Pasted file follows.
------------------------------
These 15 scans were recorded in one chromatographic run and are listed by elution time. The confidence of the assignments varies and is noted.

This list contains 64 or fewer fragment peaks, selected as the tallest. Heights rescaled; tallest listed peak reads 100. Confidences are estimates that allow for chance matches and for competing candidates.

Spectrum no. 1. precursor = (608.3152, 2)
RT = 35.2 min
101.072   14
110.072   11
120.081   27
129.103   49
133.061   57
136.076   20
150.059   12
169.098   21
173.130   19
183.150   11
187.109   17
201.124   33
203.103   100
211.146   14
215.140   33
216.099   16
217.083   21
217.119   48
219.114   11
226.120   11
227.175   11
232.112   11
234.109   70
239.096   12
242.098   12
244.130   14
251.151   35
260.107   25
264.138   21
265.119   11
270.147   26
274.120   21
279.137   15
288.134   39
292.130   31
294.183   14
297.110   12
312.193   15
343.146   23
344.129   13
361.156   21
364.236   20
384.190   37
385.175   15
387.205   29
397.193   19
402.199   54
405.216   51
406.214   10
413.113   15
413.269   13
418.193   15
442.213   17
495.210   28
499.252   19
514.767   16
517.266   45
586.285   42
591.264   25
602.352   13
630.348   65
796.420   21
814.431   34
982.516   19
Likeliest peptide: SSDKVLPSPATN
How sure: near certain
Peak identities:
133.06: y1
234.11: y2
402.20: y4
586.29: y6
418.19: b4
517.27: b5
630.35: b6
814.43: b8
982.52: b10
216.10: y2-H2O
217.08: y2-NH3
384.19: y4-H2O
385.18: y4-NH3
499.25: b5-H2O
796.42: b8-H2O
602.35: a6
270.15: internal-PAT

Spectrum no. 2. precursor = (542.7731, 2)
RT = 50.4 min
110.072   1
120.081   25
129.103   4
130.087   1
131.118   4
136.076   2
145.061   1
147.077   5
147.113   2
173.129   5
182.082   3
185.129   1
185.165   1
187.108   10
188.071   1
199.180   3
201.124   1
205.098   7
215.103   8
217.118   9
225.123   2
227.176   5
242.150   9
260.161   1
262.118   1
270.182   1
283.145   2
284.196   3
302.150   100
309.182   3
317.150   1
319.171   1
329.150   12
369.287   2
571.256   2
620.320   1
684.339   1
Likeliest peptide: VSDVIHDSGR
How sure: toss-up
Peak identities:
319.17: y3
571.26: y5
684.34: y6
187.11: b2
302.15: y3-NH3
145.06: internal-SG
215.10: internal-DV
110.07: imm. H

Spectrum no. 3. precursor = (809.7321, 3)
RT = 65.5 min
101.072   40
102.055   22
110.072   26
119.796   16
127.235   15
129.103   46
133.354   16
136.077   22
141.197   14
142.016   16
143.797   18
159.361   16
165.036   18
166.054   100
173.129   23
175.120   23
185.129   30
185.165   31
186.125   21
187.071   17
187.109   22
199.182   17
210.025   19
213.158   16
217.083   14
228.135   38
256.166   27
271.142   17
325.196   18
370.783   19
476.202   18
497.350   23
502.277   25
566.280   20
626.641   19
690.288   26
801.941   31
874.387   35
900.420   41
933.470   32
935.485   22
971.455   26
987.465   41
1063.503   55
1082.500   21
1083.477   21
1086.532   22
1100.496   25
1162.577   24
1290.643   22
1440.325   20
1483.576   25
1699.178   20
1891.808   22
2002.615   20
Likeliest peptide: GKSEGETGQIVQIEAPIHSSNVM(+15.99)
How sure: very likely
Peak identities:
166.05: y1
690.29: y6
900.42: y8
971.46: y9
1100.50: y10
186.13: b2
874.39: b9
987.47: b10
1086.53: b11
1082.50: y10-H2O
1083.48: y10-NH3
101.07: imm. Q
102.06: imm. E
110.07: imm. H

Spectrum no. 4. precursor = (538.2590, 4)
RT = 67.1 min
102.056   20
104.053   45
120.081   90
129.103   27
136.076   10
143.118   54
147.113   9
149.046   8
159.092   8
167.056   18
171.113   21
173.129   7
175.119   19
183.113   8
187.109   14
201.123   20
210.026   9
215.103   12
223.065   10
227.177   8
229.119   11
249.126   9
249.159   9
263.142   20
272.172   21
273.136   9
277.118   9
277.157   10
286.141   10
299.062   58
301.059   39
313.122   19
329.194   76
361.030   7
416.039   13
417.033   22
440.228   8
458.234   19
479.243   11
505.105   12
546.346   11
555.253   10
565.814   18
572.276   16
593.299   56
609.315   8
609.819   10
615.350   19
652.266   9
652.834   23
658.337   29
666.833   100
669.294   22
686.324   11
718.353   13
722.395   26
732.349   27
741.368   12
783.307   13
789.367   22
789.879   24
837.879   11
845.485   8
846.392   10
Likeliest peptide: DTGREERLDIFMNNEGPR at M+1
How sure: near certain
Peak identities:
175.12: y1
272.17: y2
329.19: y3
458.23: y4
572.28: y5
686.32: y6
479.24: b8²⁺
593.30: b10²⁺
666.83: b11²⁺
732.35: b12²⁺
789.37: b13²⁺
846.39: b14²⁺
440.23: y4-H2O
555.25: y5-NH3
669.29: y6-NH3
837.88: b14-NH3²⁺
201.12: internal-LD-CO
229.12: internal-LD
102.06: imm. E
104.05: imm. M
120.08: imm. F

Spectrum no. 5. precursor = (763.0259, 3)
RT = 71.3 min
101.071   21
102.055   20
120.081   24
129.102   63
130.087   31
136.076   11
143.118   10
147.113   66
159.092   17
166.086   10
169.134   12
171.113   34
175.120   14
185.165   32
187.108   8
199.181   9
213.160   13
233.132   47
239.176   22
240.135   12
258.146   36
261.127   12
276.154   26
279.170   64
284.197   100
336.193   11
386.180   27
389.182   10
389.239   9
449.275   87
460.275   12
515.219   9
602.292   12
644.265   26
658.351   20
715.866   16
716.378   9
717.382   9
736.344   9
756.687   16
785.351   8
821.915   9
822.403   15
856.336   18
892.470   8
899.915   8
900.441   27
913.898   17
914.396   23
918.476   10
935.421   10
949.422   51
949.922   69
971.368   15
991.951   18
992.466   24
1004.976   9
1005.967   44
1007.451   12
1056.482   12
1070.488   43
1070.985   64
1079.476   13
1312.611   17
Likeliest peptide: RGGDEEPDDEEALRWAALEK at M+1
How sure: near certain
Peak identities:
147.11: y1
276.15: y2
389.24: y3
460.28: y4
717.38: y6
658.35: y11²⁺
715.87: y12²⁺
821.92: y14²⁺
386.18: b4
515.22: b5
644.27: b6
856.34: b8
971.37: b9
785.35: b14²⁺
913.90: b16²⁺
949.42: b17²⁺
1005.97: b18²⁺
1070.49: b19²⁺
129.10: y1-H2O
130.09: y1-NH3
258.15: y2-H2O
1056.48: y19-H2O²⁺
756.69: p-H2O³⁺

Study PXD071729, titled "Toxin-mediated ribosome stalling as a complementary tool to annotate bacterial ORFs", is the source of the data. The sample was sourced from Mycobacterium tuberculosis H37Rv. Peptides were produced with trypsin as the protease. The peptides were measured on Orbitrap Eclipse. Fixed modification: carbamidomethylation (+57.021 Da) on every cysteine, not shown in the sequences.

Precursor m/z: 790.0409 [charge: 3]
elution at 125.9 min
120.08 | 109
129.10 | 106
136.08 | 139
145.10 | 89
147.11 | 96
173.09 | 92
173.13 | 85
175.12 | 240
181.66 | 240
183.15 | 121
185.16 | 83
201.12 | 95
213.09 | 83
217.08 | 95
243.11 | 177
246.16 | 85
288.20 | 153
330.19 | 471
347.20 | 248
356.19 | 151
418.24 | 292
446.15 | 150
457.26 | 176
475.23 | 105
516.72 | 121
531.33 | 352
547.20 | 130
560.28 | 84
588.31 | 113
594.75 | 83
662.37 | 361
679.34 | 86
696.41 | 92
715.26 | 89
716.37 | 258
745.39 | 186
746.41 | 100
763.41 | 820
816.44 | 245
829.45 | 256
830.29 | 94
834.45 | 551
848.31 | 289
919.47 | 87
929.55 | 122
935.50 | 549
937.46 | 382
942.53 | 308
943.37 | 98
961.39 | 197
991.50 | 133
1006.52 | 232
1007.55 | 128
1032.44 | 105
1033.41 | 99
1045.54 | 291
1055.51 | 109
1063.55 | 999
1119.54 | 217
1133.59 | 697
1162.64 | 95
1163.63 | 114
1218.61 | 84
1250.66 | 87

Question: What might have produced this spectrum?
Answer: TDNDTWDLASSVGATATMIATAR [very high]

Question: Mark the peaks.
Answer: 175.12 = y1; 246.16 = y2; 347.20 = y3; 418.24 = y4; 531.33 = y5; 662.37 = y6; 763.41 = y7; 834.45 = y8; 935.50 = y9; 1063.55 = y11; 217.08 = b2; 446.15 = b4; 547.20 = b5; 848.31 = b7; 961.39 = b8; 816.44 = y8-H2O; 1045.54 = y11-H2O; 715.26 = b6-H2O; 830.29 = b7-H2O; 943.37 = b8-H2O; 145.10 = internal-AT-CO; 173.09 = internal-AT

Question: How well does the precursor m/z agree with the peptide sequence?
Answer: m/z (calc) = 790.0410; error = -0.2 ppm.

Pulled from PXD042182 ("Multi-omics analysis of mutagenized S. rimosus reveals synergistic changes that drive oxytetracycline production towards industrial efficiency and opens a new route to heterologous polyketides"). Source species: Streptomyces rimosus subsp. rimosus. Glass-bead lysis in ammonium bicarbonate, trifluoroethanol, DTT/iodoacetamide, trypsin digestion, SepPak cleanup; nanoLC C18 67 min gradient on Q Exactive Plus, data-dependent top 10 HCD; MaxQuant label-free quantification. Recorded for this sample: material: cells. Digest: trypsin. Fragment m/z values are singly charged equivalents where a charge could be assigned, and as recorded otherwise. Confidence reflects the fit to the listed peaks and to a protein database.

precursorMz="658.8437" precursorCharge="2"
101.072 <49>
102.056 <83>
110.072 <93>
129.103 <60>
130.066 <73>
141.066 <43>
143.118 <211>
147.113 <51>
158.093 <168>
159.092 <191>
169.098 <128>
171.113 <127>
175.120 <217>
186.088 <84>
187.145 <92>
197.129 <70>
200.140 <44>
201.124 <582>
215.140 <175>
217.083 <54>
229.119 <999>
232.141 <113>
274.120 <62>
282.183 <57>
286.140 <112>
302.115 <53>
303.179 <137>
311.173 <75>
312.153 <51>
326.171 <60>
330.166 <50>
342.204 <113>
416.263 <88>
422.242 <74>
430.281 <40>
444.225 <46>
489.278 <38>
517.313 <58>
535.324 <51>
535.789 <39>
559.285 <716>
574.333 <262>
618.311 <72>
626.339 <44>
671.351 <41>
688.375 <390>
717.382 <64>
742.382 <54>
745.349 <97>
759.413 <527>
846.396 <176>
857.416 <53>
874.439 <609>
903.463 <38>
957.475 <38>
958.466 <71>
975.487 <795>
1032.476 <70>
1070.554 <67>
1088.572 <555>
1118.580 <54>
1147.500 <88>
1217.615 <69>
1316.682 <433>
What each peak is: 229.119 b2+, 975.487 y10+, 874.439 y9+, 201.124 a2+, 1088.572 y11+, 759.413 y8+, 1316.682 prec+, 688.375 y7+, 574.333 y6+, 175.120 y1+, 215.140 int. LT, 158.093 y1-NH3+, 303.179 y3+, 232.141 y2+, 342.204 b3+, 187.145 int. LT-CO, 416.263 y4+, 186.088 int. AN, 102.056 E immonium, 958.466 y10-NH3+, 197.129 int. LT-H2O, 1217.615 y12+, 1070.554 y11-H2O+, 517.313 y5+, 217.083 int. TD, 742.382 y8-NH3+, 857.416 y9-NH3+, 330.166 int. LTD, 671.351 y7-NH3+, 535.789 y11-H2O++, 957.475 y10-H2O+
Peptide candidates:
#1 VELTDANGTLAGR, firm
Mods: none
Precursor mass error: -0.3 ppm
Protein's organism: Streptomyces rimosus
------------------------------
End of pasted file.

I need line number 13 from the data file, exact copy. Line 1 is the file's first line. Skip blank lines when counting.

173.130   19